** Pi Mu Epsilon Meetings**

**Amanda Hall**

University of Mississippi

**The Tutte Polynomial Formula for the Class of Twisted Wheel Graphs** (pdf)

Amanda will talk about her SMBHC Senior Thesis this Thursday. Come to here about her research and the research process.

**James Reid**

University of Mississippi

**A Beautiful Mind, Equilibria, and Traffic** (pdf)

We will explore the life and works of John Nash, the subject of the popular movie *A Beautiful Mind*. In particular, we will discuss the concept of Nash-Equilibria and its implications to the flow of vehicular traffic.

**Organizational Meeting:** Induction of New Members and Officer Elections (pdf)

**Caroline Turnage-Butterbaugh**

University of Mississippi

**Gaps Between Primes** (pdf)

Caroline will talk about some recent exciting results in number theory, starting with Yitang Zhang’s theorem on prime gaps, the Polymath project that grew from it, and the Maynard-Tao result that improved upon this work. She will also talk about a conjecture of Erdös and Turán that she proved recently as joint work with William Banks and Tristan Freiberg from the University of Missouri.

**Sooyeon Lee, Catherine Putnam, Stephan Roberts, Christopher Schwanke, Caroline Turnage-Butterbaugh**

University of Mississippi

**Graduate Studies in Mathematics** (pdf)

Are you considering going to graduate school in mathematics? Do you wonder what graduate school in mathematics is like? Do you have questions about applying to graduate schools? If you’ve answered yes to any of these questions, come ask a panel of five of the math department’s graduate students anything you’d like to ask about graduate school!

**Sandra Spiroff, Jonathan Broom, Travis Dirle, Adam Flaherty, and Thomas Naugle**

University of Mississippi

**“There’s ca$h in math”-an overview of the SMILE program at LSU** (pdf)

Come hear about the summer SMILE program at Louisiana State University and how you can earn a stipend while learning mathematics, for example, Jordan decomposition and the Z-transform, or associating graphs to commutative rings. An overview of the program will be given by Dr. Spiroff, followed by the students briefly describing their summer projects.

**Sam Cole**

University of Mississippi

**“The Hardest Logic Puzzle Ever” and Logical Connectives** (pdf)

In 1986 logician George Boolos published “The Hardest Logic Puzzle Ever”, a variation on the classic “Knights and Knaves” puzzle. Boolos’ puzzle is as follows: “Three gods A, B, and C are called, in no particular order, True, False, and Random. True always speaks truly, False always speaks falsely, but whether Random speaks truly or falsely is a completely random matter. Your task is to determine the identities of A, B, and C by asking three yes-no questions; each question must be put to exactly one god. The gods understand English, but will answer all questions in their own language, in which the words for yes and no are da and ja, in some order. You do not know which word means which.” In order solve this puzzle the logical connectives encountered in mathematics are needed to construct questions. The properties of these connectives and the solution to many variants of this problem will be presented.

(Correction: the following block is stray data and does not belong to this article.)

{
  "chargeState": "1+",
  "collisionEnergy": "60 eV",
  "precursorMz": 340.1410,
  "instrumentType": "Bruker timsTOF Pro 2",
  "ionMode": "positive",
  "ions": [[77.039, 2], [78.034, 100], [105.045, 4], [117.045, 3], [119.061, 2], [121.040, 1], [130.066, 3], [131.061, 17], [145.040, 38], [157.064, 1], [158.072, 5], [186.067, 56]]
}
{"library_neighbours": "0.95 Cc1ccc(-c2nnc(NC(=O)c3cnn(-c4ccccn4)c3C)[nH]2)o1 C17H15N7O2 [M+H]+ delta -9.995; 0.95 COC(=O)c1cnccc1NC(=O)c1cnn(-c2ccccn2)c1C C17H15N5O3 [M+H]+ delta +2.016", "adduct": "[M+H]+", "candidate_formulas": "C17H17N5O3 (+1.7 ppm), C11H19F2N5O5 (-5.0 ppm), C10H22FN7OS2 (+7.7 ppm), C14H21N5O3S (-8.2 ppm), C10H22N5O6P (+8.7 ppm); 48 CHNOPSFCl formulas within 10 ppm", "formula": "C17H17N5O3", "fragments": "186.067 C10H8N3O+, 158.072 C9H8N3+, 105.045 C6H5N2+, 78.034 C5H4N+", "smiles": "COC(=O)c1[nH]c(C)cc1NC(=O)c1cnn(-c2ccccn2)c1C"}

**Przemo Kranz**

University of Mississippi

**Octonions-or how many square roots of -1 are there?** (pdf)

As complex numbers are constructed out of real numbers, so quaternions are constructed out of complex numbers. Quaternions, in turn, are the building blocks of a still more “complex” set of objectsoctonions. Octonions form an eight dimensional normed division algebra, a basis of which contains seven elements whose squares are all -1.

**Erwin Miña-Diaz**

University of Mississippi

**Inversion in Planar Geometry** (pdf)

Inversion, or reflection about circles, is a transformation that generalizes the idea of reflection (mirror image) about a line. Inversion has several beautiful properties. For instance, lines and circles are transformed into lines and circles as well, and angles between curves are preserved under inversion. In this talk, we shall introduce this concept, discuss some of its most basic properties, and apply it to solve some problems in planar geometry.

**Brad Cole**

University of Mississippi

**Drunk Cops and Robbers: How To Catch A Thief… Slowly** (pdf)

The game of Cops and Robbers can be played out, in a mathematical sense, on a graph—i.e., on a set of vertices and edges, like a square, star, hexagon, or other figure. In the game, the players designated as “cop” and “robber” take turns, respectively, moving from vertex to vertex along graph edges. Should the players ever occupy the same vertex at the same time, the robber is captured and the cop wins. The theory behind these graph pursuit-evasion games has been well studied. In 2011, a version of this game was investigated where the robber is moving randomly; a “drunk” robber. This talk will explore the reversed role: the cop is now “drunk” while the robber moves perfectly. The expected capture time will be demonstrated for the simplest 1-cop win graphs (paths), 2-cop win graphs (cycles) and, time permitting the k-d-regular tree.